Other types of credit problems can put an even bigger dent in your score, Paperno says. A late payment -- even an incorrectly reported one -- can sink your score by as much as 100 points. For this reason, it's crucial to check your score regularly. If you don't want to pay for your score, you can get one free each year from each of the three bureaus through

It just takes one
Anecdotal reports indicate that getting such errors reversed has gotten easier now that all three reporting bureaus have online dispute-resolution forms. For Julie Sue Auslander, president of a magazine subscription services company who wrestled with a credit report mistake nearly a decade ago, the process was much more arduous: A medical imaging company sent Auslander's unpaid balance to collections while the charge was being disputed by her insurance company. Unbeknownst to Auslander, the imaging company never notified the credit bureaus when her insurance company did pay, leaving a black mark on her report. Then, to make matters worse, the imaging company went out of business.

Auslander only found out about this three years later, when she was denied a mortgage refinance that would have substantially lowered her interest rate. What followed next was a frustrating round-robin of letters to the credit bureaus trying to get the erroneous information removed. "It's like you're guilty until proven innocent. They said I needed to provide them with documentation that this claim was erroneous and proof that I've spoken to the person who lodged the claim. Providing them with proof of payment from the insurance company wasn't enough," she says. When she wrote back and explained that the company was out of business and she had no way to reach anyone there, these follow-up letters were ignored.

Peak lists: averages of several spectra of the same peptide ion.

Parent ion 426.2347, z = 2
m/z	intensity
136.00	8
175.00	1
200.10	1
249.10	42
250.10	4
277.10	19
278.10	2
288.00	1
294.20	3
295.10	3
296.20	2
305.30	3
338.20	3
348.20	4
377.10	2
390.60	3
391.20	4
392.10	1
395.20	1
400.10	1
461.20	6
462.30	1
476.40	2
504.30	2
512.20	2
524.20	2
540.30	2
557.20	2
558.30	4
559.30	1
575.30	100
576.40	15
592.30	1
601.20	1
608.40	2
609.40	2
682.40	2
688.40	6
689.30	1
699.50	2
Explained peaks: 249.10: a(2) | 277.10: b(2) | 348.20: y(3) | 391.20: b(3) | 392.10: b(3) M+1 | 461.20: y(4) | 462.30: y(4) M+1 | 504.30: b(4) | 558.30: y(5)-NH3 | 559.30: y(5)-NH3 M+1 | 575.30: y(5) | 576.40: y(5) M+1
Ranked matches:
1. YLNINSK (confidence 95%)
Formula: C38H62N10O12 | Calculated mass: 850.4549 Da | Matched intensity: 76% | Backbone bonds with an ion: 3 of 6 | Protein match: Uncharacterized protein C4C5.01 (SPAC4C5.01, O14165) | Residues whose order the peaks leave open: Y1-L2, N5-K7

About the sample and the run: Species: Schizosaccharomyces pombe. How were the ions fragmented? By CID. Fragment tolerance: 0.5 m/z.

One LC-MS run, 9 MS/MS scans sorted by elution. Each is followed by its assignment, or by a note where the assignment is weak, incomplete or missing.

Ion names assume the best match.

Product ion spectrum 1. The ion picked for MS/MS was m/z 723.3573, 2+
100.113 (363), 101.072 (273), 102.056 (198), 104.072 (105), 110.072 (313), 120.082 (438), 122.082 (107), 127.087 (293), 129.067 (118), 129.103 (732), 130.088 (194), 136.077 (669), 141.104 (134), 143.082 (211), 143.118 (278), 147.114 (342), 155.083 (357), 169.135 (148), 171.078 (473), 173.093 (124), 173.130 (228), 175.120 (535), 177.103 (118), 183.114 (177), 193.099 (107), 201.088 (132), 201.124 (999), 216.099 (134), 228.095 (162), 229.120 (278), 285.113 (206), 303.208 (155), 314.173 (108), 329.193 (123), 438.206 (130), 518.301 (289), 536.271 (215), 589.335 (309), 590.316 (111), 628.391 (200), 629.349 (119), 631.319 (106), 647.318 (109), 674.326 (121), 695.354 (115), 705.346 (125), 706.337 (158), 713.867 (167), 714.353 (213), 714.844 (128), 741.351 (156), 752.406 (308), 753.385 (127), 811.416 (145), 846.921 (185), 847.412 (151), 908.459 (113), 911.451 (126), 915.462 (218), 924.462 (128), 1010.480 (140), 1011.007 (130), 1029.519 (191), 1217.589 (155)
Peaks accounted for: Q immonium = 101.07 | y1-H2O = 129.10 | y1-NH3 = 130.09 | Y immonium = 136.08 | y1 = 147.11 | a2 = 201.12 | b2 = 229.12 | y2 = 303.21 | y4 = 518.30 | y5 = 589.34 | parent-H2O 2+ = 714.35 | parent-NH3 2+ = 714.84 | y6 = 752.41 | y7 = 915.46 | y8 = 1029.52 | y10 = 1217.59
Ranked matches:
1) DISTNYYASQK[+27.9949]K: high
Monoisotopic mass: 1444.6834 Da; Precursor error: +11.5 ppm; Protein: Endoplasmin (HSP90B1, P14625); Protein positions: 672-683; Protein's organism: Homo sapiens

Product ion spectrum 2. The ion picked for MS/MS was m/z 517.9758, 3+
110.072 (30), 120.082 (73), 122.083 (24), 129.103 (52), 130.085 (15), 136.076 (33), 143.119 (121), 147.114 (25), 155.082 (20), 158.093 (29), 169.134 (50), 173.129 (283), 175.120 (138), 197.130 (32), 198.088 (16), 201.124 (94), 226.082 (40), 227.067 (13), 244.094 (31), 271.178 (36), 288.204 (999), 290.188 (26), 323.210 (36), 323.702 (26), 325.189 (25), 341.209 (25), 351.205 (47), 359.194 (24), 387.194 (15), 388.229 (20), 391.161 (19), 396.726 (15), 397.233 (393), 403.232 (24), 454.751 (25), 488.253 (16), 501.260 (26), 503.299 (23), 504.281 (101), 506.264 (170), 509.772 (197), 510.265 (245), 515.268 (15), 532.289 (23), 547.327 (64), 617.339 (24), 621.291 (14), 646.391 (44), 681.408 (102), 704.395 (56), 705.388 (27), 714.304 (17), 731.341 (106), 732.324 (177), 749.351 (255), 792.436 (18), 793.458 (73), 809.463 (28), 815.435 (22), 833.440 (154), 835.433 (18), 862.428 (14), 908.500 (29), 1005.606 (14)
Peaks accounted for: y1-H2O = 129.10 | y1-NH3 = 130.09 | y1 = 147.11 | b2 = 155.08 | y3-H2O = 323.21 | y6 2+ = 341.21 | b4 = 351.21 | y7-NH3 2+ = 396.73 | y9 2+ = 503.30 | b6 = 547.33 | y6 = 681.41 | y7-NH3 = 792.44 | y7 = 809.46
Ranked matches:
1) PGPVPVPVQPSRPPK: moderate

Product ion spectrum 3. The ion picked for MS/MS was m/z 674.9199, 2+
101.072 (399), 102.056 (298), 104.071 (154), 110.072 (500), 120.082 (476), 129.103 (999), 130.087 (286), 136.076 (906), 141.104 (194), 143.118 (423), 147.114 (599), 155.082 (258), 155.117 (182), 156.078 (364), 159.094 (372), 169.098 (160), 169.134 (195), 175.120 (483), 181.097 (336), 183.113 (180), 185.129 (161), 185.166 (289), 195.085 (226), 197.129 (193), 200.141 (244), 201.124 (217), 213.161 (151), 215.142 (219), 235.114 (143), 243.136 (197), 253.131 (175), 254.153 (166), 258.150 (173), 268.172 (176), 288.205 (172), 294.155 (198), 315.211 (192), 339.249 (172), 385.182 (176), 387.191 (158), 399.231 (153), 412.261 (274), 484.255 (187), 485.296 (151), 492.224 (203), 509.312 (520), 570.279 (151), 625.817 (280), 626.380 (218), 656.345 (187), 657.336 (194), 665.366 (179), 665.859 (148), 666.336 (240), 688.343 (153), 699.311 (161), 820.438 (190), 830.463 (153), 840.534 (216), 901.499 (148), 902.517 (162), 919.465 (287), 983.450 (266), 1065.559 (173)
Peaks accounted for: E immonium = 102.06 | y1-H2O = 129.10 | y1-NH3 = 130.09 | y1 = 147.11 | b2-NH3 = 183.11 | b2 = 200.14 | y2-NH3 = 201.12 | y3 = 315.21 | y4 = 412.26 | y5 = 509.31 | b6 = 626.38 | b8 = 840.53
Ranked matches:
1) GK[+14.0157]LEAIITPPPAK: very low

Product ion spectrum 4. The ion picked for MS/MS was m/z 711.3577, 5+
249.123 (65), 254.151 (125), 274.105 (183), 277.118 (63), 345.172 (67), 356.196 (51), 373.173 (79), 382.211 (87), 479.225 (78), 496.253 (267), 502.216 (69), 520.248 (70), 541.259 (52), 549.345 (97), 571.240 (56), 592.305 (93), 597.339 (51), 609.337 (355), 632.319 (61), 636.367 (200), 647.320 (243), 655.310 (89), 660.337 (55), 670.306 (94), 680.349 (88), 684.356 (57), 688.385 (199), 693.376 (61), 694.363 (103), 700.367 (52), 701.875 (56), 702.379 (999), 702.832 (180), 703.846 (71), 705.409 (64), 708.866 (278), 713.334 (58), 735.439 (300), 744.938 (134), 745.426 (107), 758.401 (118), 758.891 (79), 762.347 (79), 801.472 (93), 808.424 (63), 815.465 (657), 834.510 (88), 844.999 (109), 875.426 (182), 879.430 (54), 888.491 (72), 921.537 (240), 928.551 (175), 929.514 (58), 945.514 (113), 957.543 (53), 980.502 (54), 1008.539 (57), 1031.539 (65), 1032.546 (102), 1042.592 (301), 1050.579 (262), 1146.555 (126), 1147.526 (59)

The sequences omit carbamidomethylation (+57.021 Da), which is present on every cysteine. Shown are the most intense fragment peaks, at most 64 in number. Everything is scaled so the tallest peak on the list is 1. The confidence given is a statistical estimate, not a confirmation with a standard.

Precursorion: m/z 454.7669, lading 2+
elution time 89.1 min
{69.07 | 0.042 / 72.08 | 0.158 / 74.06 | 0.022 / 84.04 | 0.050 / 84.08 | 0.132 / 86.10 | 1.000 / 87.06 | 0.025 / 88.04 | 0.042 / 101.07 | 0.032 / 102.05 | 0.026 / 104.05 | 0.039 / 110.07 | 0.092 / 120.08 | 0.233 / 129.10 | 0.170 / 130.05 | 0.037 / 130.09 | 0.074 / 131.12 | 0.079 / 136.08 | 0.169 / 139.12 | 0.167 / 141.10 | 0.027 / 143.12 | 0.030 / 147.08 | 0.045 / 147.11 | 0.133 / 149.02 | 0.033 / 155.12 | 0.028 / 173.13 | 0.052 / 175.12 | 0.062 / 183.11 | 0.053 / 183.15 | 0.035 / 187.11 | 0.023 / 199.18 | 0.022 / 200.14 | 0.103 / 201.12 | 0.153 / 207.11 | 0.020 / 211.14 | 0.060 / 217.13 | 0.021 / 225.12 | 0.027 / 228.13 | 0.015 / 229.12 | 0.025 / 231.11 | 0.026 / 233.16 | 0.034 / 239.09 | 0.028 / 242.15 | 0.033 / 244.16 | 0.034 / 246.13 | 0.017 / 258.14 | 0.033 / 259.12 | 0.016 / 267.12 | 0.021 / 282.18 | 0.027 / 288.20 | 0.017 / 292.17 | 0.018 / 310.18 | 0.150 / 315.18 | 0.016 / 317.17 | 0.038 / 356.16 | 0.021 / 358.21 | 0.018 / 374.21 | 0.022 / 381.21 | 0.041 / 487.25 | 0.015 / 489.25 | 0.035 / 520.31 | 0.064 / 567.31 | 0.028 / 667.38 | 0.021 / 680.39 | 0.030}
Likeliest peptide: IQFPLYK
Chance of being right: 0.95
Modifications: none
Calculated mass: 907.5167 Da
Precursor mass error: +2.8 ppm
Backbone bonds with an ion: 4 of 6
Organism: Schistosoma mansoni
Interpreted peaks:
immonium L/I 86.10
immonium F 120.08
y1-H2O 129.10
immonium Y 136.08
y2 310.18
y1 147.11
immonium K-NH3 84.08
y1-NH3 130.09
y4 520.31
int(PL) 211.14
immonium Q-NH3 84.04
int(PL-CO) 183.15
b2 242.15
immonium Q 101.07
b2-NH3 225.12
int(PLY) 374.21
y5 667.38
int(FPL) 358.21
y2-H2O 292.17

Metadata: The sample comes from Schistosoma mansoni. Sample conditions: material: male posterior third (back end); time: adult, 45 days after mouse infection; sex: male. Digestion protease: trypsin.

Finally, after being turned down for an office lease in 2005 due to the same mistake, Auslander switched tactics and wrote to the Federal Trade Commission, the agency that oversees the Fair Credit Reporting Act, looking for guidance. Only with its help was she able to get the mistake corrected, a full seven years after her ordeal began.

Lots of little mistakes
For some people, it's not one big, glaring error that compromises their credit score, but rather a host of smaller mistakes. When product engineer Rob Patterson pulled his credit reports in anticipation of buying a house back in 2007, he was confronted with so many errors and inconsistencies he had to build a spreadsheet to keep track of them all.